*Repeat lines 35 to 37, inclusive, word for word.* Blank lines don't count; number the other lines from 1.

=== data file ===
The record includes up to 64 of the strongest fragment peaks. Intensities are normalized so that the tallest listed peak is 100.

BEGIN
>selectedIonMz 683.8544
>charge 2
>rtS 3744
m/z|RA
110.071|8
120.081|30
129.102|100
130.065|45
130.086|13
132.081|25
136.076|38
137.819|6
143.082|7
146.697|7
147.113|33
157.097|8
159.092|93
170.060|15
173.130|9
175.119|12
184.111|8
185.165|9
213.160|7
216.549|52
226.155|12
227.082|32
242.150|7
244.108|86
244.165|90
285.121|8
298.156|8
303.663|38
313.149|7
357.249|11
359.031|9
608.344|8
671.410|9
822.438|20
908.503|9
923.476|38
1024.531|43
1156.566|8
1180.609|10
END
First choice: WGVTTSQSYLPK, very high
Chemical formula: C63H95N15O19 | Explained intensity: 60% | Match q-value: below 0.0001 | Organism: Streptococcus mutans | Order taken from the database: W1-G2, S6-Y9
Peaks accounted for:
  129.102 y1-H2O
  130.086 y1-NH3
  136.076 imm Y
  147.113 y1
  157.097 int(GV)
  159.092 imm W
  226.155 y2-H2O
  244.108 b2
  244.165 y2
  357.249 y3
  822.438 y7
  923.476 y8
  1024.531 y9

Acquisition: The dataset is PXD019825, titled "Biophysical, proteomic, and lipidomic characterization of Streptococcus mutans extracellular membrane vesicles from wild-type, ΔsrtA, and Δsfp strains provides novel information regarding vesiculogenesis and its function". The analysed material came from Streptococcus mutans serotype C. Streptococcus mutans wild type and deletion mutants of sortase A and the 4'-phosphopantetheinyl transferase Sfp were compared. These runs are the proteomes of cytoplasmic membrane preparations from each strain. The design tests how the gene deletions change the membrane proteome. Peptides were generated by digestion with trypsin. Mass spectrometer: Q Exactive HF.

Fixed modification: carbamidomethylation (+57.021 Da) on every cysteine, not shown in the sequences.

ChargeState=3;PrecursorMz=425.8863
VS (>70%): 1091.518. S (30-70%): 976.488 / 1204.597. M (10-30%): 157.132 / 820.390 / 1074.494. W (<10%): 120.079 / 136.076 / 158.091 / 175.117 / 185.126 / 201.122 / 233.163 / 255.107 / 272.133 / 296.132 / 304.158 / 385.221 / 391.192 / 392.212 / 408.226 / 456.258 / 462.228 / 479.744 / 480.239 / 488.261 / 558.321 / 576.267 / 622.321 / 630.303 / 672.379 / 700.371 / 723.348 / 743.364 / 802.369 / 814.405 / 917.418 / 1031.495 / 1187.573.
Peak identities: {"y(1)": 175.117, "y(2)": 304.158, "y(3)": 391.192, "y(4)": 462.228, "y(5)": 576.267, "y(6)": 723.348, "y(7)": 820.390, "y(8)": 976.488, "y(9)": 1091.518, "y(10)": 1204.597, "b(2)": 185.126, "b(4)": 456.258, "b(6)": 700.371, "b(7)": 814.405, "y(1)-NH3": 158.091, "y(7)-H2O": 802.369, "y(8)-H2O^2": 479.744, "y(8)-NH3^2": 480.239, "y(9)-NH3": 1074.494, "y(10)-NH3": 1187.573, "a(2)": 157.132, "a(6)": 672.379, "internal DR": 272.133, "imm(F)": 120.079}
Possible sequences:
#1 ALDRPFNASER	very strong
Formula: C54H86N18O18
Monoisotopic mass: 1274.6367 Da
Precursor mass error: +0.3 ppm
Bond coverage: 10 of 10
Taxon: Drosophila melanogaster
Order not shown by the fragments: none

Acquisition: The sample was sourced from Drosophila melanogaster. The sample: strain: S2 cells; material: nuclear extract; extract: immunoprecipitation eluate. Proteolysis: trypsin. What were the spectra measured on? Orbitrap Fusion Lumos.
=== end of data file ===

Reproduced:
313.149|7
357.249|11
359.031|9